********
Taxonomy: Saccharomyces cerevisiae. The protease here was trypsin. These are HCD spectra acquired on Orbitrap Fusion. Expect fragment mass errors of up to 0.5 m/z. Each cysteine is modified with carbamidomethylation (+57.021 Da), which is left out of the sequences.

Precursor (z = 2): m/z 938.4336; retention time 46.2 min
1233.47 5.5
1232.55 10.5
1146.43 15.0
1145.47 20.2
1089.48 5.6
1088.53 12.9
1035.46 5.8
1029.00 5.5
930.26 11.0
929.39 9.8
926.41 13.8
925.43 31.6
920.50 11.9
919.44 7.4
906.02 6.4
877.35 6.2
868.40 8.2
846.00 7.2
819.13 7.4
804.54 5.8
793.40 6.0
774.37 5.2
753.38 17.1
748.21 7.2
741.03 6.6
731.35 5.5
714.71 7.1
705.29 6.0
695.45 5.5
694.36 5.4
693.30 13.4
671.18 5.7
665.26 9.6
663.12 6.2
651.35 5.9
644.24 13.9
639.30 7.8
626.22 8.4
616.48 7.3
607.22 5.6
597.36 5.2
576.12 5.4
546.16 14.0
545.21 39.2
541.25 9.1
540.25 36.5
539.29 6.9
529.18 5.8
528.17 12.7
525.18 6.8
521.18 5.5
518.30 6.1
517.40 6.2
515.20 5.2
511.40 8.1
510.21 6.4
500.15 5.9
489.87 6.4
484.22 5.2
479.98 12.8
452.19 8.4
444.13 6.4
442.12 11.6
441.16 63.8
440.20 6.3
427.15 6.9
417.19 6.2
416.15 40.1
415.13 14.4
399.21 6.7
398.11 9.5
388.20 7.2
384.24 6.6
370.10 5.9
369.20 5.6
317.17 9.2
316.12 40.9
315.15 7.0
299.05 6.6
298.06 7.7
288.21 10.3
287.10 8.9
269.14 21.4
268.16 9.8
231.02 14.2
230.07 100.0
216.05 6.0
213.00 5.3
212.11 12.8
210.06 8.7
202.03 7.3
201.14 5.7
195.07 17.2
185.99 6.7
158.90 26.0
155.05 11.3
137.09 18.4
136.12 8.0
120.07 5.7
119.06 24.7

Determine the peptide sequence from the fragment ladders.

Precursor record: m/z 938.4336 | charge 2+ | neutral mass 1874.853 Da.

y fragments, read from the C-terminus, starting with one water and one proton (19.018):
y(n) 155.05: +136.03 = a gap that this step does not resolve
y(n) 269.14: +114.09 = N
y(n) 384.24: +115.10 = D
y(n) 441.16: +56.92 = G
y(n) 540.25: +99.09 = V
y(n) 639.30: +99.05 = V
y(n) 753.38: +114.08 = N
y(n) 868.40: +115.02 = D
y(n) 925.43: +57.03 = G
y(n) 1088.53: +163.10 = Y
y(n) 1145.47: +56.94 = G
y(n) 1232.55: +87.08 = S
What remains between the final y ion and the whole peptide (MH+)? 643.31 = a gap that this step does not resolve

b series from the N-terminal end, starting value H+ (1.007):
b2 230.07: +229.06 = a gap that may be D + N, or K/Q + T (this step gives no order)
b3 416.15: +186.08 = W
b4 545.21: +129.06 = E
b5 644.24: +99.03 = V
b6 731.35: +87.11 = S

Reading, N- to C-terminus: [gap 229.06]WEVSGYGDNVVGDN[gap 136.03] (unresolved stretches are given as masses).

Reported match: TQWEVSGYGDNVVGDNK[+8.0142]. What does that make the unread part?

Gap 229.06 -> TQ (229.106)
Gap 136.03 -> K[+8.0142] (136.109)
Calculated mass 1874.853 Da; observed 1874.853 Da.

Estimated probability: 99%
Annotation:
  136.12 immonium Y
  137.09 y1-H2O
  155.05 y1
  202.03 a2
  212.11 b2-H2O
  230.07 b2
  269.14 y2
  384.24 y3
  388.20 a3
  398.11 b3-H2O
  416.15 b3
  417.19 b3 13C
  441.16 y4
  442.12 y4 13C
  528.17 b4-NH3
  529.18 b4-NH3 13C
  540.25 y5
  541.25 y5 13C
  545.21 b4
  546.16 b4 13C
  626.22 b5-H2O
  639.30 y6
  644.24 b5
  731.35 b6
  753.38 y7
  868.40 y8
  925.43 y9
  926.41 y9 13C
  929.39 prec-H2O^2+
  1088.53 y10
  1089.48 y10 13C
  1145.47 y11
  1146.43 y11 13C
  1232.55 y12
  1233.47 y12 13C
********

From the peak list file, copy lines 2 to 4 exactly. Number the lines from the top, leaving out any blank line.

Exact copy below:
Precursor (z = 2): m/z 938.4336; retention time 46.2 min
1233.47 5.5
1232.55 10.5